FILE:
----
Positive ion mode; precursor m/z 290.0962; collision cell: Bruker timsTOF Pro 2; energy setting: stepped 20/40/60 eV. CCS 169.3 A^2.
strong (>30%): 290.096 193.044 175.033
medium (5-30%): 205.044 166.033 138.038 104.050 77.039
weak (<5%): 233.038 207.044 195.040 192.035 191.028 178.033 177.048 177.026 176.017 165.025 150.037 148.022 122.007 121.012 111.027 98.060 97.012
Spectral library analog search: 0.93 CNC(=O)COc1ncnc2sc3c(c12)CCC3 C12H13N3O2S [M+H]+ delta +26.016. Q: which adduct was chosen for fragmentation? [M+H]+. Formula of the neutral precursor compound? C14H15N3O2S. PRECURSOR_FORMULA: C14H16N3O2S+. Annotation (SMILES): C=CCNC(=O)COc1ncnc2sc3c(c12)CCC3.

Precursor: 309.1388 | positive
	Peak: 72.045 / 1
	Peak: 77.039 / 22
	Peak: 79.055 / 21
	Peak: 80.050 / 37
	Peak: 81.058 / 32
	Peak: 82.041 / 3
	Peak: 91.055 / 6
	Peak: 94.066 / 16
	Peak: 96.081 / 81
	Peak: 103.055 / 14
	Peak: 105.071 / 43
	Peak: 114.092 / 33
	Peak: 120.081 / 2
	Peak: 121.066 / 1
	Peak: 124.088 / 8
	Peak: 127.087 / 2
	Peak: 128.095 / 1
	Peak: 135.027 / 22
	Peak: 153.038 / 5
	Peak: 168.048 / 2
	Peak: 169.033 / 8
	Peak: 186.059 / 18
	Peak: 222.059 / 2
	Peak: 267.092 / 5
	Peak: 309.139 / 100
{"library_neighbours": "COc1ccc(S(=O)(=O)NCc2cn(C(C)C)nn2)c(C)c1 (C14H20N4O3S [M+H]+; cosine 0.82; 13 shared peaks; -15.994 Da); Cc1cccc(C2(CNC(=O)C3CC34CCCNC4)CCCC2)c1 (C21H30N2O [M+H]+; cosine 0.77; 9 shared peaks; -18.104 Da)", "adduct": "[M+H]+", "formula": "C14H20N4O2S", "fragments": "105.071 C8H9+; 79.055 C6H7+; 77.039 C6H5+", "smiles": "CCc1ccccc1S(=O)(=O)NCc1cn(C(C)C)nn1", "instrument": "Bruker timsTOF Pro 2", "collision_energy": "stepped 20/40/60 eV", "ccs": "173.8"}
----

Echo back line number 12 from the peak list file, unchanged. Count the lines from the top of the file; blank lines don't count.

	Peak: 82.041 / 3